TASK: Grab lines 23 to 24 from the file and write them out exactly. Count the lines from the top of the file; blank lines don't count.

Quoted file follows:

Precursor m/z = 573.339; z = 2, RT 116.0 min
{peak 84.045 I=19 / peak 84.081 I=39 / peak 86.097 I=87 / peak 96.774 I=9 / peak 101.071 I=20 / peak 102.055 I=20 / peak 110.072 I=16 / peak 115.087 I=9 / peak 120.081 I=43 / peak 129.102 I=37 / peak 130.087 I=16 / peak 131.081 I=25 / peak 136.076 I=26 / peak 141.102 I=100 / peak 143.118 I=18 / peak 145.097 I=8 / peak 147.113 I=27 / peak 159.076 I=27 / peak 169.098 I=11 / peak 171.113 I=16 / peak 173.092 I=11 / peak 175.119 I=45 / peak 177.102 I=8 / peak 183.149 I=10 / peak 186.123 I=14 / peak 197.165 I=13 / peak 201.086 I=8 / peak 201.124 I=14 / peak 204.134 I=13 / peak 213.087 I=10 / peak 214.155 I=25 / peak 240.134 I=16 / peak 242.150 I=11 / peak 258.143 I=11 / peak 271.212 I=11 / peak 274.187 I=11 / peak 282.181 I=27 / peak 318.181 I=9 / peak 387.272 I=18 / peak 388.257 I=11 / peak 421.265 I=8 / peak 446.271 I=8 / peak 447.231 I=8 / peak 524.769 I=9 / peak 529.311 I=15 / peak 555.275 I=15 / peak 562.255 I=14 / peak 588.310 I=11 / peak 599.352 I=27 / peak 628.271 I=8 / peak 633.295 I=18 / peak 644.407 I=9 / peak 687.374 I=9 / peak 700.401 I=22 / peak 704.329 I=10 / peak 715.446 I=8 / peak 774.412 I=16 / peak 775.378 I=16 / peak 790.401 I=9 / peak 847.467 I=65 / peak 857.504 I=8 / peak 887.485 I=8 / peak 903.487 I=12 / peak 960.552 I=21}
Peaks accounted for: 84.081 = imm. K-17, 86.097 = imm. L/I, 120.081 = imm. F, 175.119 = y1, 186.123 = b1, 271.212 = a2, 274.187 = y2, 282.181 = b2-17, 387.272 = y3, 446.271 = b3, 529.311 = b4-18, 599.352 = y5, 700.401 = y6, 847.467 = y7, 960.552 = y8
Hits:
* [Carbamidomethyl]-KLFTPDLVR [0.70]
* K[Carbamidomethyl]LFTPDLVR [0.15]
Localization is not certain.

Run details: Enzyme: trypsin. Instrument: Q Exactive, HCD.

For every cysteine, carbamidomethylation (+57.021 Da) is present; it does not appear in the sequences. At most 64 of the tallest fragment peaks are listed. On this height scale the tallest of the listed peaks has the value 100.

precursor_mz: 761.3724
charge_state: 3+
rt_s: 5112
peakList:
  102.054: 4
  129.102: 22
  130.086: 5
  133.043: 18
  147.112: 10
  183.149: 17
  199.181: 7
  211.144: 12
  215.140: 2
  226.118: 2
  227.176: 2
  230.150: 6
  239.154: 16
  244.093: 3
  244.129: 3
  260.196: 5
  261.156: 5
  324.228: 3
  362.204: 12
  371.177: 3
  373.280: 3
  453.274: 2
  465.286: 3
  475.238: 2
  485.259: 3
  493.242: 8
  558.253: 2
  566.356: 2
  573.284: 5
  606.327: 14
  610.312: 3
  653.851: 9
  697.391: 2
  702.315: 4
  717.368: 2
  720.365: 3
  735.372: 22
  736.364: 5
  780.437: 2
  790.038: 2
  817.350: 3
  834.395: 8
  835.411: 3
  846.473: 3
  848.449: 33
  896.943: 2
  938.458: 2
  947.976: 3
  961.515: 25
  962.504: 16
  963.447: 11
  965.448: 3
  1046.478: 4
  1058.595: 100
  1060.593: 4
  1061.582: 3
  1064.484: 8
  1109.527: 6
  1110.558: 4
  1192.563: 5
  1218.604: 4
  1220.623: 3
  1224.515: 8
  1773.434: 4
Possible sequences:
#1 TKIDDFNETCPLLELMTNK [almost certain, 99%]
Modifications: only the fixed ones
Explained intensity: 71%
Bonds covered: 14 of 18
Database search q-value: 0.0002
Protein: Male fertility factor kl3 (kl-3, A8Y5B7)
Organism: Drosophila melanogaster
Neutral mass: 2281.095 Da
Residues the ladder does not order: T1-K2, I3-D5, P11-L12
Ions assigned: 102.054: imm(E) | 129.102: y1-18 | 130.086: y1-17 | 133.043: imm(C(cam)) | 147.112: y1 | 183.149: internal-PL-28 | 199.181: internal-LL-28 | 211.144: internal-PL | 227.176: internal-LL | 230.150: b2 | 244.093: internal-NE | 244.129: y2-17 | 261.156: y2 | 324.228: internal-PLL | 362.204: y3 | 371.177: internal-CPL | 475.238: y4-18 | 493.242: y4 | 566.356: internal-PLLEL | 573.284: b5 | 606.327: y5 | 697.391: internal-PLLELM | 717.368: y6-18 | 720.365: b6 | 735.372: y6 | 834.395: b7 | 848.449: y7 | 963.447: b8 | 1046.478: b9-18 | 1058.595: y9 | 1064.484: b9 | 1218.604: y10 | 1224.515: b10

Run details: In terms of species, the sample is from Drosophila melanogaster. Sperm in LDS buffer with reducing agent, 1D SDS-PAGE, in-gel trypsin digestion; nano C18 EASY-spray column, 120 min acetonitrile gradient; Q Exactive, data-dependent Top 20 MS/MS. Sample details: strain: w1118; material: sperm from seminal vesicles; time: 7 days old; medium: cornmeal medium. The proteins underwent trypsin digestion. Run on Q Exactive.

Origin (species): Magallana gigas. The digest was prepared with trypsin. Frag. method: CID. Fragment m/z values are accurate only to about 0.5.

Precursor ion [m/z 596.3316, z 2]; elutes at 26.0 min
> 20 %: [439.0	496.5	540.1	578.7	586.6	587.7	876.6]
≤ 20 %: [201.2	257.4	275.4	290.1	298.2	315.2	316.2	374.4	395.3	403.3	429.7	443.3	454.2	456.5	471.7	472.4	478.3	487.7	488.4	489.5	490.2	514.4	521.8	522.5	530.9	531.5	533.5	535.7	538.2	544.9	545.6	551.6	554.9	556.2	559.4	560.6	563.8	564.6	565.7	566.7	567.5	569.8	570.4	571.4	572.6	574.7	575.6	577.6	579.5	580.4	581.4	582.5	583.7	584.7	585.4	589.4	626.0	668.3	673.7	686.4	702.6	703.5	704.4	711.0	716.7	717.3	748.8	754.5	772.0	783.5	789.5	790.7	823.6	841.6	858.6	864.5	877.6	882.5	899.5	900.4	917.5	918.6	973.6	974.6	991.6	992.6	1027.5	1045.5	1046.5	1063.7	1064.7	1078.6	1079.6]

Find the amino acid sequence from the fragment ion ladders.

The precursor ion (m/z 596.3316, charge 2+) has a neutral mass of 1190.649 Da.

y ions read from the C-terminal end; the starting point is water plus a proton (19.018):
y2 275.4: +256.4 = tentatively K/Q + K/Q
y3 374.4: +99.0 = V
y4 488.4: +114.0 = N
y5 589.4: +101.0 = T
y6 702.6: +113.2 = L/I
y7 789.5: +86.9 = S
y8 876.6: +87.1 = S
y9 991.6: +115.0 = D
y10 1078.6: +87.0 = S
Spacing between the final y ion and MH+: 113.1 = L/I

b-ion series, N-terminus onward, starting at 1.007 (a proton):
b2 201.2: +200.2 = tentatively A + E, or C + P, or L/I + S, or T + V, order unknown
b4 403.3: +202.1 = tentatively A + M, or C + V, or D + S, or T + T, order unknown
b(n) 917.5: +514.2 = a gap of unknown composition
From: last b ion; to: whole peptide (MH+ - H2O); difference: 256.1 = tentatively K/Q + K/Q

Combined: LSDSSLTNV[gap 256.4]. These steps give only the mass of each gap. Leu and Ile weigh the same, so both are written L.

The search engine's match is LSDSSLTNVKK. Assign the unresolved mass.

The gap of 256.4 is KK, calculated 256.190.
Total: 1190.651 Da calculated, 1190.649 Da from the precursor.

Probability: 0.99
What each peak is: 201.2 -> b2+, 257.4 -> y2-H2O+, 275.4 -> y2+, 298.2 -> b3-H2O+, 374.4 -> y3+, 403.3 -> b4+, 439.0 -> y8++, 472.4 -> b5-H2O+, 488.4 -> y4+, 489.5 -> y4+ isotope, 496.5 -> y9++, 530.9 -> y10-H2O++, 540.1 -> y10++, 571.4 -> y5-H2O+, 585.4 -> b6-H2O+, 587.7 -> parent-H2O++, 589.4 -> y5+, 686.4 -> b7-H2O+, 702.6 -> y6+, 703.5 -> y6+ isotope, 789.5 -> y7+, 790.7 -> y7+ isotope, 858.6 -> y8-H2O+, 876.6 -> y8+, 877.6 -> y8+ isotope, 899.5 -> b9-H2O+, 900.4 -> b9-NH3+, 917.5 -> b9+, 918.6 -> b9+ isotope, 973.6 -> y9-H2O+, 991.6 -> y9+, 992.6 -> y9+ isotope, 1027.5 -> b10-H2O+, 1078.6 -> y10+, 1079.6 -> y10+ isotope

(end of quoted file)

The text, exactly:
  226.118: 2
  227.176: 2